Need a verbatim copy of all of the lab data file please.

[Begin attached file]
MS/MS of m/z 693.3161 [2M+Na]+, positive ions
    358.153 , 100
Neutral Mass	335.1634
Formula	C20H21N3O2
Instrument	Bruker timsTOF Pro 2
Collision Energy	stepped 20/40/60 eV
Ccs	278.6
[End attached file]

MS/MS of m/z 693.3161 [2M+Na]+, positive ions
    358.153 , 100
Neutral Mass	335.1634
Formula	C20H21N3O2
Instrument	Bruker timsTOF Pro 2
Collision Energy	stepped 20/40/60 eV
Ccs	278.6